April 13, 2018 / 6:03 PM / 9 months ago

Brazil retail magnate Rocha defies left in presidential race

BRASILIA (Reuters) - Angry leftist protests outside his businesses will not deter billionaire Flavio Rocha from running in Brazil’s presidential election this year, advocating a crackdown on crime, a much smaller state and conservative family values.

Brazilian Republican Party (PRB) presidential candidate and retail magnate Flavio Rocha poses in Sao Paulo, Brazil April 13, 2018. REUTERS/Nacho Doce

“A majority of Brazilians are demanding law and order, and the recovery of social values,” said Rocha in an interview.

He is stepping away from the helm of clothing maker Guararapes Confecções SA and fashion retail unit Lojas Riachuelo, which are controlled by his family, to join the presidential race with the backing of an established party and powerful evangelical church.

Rocha bolsters a crop of conservative presidential candidates in the 2018 race calling for privatisations and government austerity in what would be a hard right turn for Brazilian politics after leftist presidents won four straight elections.

“Brazilian voters are no longer waiting for handouts from the state. They want a more efficient state that hands out less privileges,” said the 60-year-old businessman turned politician.

His message is not welcome in all corners. In the latest sign of blowback, demonstrators protested on Tuesday outside Riachuelo’s call centre in the northeastern city of Natal.

Rocha said they were angered by his support for a bill proposing the criminalization of the MST landless peasants movement, which farmers hold responsible for invading land and destroying crop dusters and other agricultural equipment.

Two weeks earlier, 800 MST members blocked the entrance to the Riachuelo factory near Natal where 8,000 seamstresses work.

The protests are the latest example of increasingly confrontational politics in Brazil, where the jailing of former leftist president Luiz Inacio Lula da Silva on Saturday for a bribery conviction has tempers running high.


More than 13 years of leftist government under Lula’s Workers Party ended in 2016 with the impeachment of his chosen successor and a wave of corruption scandals. Brazilian voters appear fed up with traditional politicians and ready to give right-of-centre candidates a new hearing.

Rocha is one of the new voices pulling the political conversation to the right and promising to end what he calls “the dictatorship of political correctness” that he says has allowed crime and corruption to flourish in Brazil with impunity.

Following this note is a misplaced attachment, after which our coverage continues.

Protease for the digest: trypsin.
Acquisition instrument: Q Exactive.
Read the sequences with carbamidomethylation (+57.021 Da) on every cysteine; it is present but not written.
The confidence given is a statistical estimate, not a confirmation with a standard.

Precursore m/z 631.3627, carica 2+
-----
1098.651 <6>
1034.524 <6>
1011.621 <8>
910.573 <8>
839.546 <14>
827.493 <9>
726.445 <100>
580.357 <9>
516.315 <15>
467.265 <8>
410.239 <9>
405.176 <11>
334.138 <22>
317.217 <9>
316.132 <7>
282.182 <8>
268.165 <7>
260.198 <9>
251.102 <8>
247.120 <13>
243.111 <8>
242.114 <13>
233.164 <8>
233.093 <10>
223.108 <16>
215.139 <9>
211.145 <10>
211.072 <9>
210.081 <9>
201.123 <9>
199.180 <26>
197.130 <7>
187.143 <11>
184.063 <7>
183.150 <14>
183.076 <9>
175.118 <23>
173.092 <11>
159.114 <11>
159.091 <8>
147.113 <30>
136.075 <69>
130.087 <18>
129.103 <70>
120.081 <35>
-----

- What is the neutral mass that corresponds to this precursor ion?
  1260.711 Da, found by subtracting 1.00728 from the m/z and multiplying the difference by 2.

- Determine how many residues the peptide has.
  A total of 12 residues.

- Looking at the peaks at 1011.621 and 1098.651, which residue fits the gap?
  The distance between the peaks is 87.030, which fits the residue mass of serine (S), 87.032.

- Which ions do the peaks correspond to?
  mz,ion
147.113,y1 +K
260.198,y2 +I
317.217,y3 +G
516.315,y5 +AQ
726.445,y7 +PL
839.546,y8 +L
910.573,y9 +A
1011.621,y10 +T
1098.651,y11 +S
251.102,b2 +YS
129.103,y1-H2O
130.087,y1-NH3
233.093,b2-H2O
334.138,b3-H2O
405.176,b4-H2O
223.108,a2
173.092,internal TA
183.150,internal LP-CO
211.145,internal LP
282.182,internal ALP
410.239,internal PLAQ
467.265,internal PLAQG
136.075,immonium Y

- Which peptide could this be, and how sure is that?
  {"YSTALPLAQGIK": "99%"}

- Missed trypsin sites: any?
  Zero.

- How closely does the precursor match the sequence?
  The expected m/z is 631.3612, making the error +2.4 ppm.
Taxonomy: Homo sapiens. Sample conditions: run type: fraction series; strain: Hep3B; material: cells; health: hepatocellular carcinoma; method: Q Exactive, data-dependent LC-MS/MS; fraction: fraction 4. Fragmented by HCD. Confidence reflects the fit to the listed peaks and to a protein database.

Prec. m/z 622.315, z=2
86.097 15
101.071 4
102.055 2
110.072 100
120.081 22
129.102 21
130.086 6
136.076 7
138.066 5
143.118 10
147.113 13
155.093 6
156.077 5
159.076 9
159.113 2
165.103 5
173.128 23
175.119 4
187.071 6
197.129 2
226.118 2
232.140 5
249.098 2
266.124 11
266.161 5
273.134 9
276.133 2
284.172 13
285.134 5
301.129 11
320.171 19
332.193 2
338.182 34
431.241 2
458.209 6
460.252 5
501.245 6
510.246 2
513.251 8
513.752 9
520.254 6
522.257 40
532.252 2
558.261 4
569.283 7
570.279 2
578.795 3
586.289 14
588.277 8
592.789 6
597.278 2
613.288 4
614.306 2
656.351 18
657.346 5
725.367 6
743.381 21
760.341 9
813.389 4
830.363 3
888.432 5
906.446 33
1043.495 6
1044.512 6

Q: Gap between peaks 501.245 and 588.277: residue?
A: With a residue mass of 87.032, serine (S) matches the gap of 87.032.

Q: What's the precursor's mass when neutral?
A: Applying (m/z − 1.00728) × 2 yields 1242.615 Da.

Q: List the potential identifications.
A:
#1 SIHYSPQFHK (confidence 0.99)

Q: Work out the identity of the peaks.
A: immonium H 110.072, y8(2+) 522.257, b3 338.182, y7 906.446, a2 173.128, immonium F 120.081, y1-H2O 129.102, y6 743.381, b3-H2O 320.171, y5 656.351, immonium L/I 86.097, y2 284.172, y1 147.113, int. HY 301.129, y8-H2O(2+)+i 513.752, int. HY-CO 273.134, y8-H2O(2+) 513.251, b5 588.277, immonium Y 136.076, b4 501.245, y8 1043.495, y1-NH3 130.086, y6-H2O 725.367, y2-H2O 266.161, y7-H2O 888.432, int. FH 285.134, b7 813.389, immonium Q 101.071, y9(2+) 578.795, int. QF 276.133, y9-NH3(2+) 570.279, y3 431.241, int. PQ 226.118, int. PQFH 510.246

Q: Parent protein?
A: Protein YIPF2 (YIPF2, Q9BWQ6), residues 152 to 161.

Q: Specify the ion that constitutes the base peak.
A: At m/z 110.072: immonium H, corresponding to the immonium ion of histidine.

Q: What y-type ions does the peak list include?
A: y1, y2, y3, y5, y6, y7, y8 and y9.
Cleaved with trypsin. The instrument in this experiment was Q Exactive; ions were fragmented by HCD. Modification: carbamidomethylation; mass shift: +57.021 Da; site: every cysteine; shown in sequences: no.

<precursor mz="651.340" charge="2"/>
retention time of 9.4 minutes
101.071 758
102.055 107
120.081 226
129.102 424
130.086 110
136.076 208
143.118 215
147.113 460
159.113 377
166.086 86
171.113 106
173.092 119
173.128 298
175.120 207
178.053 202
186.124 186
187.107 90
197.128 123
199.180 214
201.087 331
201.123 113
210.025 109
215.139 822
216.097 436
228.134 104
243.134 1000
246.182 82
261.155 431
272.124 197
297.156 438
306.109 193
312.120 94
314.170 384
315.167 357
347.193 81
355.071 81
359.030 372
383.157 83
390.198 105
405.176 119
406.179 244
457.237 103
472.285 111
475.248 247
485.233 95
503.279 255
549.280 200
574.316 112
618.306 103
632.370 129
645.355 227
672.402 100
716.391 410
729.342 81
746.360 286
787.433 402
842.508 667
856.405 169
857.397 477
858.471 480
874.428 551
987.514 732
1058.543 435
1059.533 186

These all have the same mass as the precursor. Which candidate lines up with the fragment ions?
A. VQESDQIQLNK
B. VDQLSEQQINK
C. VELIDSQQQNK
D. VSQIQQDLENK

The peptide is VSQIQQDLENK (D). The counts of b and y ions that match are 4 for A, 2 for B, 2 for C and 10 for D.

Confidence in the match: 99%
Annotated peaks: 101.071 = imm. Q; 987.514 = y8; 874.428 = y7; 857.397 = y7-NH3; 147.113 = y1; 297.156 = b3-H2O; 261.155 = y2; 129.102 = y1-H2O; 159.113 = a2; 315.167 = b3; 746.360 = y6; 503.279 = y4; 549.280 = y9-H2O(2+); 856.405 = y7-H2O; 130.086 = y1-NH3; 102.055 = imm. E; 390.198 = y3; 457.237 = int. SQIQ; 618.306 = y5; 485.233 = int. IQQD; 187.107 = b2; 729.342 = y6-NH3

His presidential bid was first trumpeted by the Free Brazil Movement (MBL), a libertarian group behind street protests that helped impeach Lula’s successor Dilma Rousseff two years ago.

With Lula out of the race, the current front-runner for the Oct. 7 election is far-right Congressman Jair Bolsonaro, a former army captain who took an early lead with his tough law-and-order rhetoric.

Unlike Rocha, Bolsonaro has little experience with economics and has traditionally favoured a strong role for the state in Latin America’s largest economy. He has also affiliated himself with a small party offering few campaign resources.

By contrast, Rocha recently joined the Brazilian Republican Party (PRB), which has nearly three times as many seats in Congress, orthodox economic proposals and long-standing support from the influential Universal Church of the Kingdom of God.

A change in election rules in 2015 dried up campaign funding from corporations, favouring wealthy candidates like Rocha who can finance themselves.

Rocha’s prospects are hard to gauge because he has not been included in recent polls, but political analyst Leonardo Barreto said the time may be ripe for his message.

Slideshow (4 Images)

“Rocha combines the two main issues of this election: a liberal economic agenda and conservative values,” said Barreto, who runs the political risk consultancy Factual in Brasilia.

It helps that the family behind the Universal Church also runs TV Record, one of Brazil’s biggest networks, Barreto added.

“That could help him take off,” he said.

Reporting by Anthony Boadle; Editing by Brad Haynes and Phil Berlowitz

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